Feb. 24, 2007 -- "Go to the source: If you want to know about Islam, talk to a Muslim," said Imam Dawud Walid Friday evening, speaking at the University of the Virgin Islands.
The Islamic cleric spoke for more than 90 minutes in a wide-ranging discussion and question-and-answer session on the nature of his religion. "If you want to learn, go to the Muslim community right here in St. Thomas."
Walid, 35, encouraged people to engage with Muslims, to ask questions of each other: "If you wanted to learn about Hinduism, you wouldn't go to a Muslim, would you? Don't let people like Pat Robertson explain or define Islam to you."
When questioned about the role of women in Islam, he smiled and deferred to the Muslim women in the room. "They are not oppressed, and they can certainly speak their minds," he said. "They can talk about it themselves."
Those present in the audience loudly affirmed the point.
Raymond "Brother Sulyman" Francis, president of the local mosque, Masjid Nur, hopes Walid's talk will be the first in a series to introduce, explain and expand Islam in the territory. Walid, visiting from Detroit, spoke both from notes and extemporaneously about many different subjects, including Iraq, Somalia, Darfur, the Sunni-Shiite conflict and the state of Islam in global politics.
After a full day of speaking at different venues and leading prayers at the mosque, the focus of Walid's evening talk was "extremism." He had spoken earlier in the day at Charlotte Amalie High School in a program called "Choices, Chances and Consequences: Charting a Course to Success."
"I did not really talk about Islam this morning, but more on how to succeed as a human being," he said.
But Islam deals with all aspects of life, he said.
"The goal of Islam," according to Walid, "is balance in one's spiritual, intellectual and material (financial) life." Extremism in any one of these areas is to be avoided, he said.
Walid spoke about aspects of Islam that are universal to all religions and those that are unique to the faith. It is monotheistic, a holistic way of life, and Muslims follow a code much like other religions in terms of ethics and social interactions. They agree that there is a natural order to the universe. Where they differ -- for instance, in abstaining from alcohol -- they acknowledge and accept spiritual and cultural differences.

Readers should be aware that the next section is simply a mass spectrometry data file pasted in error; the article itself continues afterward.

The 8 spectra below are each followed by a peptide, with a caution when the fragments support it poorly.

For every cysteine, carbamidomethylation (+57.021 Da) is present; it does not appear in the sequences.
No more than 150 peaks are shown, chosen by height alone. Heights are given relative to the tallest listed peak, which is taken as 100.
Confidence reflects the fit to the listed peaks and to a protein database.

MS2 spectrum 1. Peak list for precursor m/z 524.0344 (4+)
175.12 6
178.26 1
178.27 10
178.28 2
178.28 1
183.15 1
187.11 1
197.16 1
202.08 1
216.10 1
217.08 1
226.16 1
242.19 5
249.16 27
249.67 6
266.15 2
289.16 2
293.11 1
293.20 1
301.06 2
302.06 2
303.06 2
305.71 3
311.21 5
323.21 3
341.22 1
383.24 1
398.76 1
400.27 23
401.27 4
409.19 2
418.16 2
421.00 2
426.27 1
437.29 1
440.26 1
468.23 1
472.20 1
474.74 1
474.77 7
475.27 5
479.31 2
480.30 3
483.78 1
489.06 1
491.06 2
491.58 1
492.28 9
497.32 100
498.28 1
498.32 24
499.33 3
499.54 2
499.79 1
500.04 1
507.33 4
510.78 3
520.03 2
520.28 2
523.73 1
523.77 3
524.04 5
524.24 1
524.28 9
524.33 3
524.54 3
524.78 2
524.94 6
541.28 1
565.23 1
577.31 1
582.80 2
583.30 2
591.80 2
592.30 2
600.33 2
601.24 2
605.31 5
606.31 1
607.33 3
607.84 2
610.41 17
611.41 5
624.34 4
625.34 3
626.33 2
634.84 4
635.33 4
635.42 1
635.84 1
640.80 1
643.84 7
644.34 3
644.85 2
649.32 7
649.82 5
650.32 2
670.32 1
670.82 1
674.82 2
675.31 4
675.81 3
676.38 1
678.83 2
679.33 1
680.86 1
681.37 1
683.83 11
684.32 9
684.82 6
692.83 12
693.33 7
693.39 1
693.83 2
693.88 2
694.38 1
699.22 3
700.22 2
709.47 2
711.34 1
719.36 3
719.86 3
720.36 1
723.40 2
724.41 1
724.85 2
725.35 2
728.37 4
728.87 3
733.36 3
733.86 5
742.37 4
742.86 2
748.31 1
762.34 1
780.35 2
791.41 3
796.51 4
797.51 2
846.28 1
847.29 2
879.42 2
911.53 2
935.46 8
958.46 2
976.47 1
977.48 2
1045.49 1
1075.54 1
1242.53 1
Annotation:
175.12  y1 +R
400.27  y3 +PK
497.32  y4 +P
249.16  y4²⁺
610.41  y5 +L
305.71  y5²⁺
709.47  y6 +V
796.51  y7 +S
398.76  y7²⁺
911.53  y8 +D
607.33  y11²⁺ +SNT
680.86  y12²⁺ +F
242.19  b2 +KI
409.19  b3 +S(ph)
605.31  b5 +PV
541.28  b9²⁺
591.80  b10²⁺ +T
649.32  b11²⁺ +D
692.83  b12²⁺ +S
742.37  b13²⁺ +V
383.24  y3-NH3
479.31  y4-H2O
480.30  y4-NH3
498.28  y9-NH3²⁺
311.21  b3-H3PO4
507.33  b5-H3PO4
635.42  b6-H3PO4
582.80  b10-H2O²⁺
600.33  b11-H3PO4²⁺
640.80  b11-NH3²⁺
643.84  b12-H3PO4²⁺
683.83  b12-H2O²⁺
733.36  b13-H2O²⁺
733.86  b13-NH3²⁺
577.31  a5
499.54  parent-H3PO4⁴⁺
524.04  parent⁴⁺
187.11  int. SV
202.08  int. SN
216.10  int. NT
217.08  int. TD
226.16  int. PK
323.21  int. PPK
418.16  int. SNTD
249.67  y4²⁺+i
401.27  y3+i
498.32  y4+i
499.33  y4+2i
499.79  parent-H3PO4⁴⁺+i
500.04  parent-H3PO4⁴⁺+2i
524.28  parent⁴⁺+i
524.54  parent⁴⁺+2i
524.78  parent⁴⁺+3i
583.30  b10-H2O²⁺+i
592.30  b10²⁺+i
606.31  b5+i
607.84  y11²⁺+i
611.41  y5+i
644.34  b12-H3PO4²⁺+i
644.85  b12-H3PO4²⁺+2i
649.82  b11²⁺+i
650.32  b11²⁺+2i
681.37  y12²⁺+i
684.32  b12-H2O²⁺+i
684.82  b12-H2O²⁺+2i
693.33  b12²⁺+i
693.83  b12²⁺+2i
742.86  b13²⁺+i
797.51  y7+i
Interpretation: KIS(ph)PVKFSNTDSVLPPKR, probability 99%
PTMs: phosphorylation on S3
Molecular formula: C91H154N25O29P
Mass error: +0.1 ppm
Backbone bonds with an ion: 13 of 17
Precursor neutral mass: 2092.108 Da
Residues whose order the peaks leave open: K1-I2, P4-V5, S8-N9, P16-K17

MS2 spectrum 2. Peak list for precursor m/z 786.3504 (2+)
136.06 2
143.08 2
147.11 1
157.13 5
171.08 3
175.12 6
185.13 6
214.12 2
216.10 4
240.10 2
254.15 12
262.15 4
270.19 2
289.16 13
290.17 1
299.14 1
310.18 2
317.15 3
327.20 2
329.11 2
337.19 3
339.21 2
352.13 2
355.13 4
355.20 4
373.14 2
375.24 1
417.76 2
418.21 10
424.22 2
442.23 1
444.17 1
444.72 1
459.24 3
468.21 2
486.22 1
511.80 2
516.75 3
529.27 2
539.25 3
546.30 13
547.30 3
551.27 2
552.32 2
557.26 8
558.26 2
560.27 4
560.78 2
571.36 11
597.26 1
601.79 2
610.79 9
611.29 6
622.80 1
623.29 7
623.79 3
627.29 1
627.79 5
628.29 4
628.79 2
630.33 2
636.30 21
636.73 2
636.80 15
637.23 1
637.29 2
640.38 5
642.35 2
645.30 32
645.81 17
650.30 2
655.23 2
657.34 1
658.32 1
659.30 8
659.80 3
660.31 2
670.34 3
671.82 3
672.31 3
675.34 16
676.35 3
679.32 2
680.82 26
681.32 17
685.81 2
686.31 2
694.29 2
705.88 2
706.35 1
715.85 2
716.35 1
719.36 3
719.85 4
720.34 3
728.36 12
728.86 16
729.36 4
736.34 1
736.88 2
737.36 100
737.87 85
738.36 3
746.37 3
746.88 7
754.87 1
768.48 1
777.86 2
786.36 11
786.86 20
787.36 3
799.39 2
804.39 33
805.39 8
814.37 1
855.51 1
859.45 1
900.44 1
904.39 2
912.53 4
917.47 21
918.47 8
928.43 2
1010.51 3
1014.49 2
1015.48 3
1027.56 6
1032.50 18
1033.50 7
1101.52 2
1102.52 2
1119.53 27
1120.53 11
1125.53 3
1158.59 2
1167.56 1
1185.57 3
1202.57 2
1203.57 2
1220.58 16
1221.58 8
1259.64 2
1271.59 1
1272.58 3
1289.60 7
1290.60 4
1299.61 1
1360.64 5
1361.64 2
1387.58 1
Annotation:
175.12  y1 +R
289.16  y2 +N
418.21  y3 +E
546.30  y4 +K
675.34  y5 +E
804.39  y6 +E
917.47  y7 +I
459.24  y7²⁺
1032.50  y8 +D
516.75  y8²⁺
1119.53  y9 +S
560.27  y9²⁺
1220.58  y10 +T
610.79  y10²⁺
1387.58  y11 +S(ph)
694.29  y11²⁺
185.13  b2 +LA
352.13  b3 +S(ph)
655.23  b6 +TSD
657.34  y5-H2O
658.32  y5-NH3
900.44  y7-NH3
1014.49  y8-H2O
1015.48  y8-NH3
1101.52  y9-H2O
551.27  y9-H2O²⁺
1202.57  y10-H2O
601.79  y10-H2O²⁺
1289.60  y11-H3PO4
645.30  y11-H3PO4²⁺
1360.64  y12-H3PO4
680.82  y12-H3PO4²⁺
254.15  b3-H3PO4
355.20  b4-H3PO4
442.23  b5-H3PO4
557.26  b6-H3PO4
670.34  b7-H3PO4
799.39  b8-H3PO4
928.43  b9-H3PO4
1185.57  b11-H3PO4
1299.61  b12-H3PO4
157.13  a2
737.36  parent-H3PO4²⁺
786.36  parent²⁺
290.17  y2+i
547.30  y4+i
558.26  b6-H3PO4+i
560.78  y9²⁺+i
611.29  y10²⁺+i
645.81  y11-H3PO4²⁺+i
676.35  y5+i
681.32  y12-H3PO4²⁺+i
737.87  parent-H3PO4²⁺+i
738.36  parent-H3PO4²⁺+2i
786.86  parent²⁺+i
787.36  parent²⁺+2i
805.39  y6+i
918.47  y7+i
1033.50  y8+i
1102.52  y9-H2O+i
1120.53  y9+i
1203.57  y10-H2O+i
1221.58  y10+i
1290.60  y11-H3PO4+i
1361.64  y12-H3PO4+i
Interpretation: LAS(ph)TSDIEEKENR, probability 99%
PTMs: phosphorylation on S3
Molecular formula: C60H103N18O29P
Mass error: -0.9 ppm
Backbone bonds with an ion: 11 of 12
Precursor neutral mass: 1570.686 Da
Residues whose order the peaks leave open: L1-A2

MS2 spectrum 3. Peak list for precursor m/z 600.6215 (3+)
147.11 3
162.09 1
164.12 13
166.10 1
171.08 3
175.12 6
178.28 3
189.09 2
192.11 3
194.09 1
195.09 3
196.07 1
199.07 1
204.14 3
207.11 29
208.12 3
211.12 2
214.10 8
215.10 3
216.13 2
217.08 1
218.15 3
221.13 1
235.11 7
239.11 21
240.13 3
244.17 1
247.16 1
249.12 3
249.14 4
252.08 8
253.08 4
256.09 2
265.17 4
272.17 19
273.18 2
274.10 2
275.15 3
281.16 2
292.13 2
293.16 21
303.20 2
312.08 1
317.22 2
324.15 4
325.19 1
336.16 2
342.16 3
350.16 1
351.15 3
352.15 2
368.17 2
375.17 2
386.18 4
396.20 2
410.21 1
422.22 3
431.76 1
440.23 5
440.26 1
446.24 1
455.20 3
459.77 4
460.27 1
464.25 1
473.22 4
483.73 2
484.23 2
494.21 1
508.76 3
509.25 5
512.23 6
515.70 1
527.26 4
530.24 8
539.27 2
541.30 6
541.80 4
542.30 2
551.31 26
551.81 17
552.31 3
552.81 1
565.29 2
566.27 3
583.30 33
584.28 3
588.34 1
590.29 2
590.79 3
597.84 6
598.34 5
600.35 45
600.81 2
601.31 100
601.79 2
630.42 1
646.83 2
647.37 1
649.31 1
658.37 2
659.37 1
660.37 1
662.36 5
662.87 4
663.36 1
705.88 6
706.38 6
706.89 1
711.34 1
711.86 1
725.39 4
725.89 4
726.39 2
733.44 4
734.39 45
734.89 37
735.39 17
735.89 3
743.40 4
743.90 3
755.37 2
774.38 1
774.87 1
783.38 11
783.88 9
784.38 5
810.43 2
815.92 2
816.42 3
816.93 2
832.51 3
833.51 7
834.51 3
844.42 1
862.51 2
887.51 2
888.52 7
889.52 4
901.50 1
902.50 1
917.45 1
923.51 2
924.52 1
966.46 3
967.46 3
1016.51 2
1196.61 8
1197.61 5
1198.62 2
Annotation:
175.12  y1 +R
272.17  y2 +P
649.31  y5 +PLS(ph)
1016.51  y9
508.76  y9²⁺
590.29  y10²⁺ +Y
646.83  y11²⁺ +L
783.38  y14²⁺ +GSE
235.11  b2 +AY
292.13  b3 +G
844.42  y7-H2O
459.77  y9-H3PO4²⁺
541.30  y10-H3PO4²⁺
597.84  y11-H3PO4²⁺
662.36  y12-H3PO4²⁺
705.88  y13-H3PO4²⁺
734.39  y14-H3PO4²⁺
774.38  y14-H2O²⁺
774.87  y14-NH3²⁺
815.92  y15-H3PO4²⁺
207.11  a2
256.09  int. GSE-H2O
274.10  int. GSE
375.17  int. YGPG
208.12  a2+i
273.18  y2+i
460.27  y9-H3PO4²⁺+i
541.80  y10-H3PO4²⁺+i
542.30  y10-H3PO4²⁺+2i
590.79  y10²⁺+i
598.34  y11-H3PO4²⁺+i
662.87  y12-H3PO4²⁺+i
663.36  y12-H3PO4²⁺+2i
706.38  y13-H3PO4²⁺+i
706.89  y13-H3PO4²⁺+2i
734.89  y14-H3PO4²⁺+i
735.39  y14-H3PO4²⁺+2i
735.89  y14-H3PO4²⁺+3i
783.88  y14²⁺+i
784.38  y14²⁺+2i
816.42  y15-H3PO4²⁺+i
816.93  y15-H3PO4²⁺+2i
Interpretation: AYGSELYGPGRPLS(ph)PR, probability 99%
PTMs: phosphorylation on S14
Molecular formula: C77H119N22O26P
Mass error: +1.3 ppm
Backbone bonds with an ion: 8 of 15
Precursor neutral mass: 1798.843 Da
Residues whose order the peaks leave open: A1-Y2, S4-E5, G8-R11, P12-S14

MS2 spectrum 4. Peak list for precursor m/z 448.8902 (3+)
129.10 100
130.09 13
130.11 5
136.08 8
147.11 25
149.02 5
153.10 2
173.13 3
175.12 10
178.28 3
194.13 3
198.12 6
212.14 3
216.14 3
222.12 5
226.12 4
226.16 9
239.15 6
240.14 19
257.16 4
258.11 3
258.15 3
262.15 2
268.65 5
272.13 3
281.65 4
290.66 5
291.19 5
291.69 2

As in other faiths, Islam adheres to strong non-violent, charitable tenets. It stresses the equality of men and women. In Walid's opinion, problems have been exasperated by various governments and by the media: "It is a misinformation, a disinformation campaign."
Walid went into detail about the misunderstandings of certain words, such as "jihad," saying it means "struggle." It is misconstrued and mistranslated as "holy war," according to the Imam, who speaks fluent Arabic. He described two kinds of jihad, the first a struggle against an oppressor, and the second the internal struggle of day-to-day life to be a better human being. Learning Arabic had been a personal jihad, he said laughingly, a struggle, but one with great rewards.
Walid described growing up in the Christian church, but discovering Islam in his teens through such diverse means as hip-hop artists like Public Enemy, Poor Righteous Teachers, Brand Nubians and books, citing The Autobiography of Malcolm X as one of his major influences.
A Navy veteran, Walid served in Bosnia, where he worked with the Muslim population. He also visited Haifa, where he observed the lives of Palestinians. "I agree with 85 percent of what Jimmy Carter said in his latest book, Palestine: Peace Not Apartheid," Walid said. "I got the book the first day it came out. I don't know what else you can call it. It is just like apartheid."
Walid is considered a leading voice for American Muslims and serves as executive director of the Council On American Islamic Relations (CAIR), a national civil-rights organization. His knowledge of Islamic history is extensive, and he was able to give perspective to historical events ranging from the Moorish rule of Spain to the Holocaust and the current situation in the Middle East.
"The Muslim world is asleep," Walid said. "All the Arab nations just sit back and do nothing with their billions of dollars. The only leader to speak up for the Palestinians is a non-Arab. He is a Persian (Iranian President Mahmoud Ahmadinejad.) Iranians are not Arabs, and he is the only one to say anything."
Muslims are not monolithic. There are different interpretations by different communities like Sunni and Shiite. Walid spoke about Islamic fundamentalists, but stressed that fundamentalism has nothing to do with violence.
"Remember that the Amish and Quakers are fundamentalist Christians," he said. "They don't have TVs, radios or cars."
There are Muslim groups that are similar, following a more puritanical way of life. To emphasize the difference, he offered this example: "They would not like me wearing this tie, because this is not proper Islamic dress."
Walid admitted that there was infringement on personal rights in certain parts of the world, but said, "That's not Islam; that's cultural backwardness."
To learn more about Islam, Walid recommended various websites, including the site for his organization, CAIR, and islam.com. He also recommended Bridges TV, a 24/7 network delivering Islamic programming.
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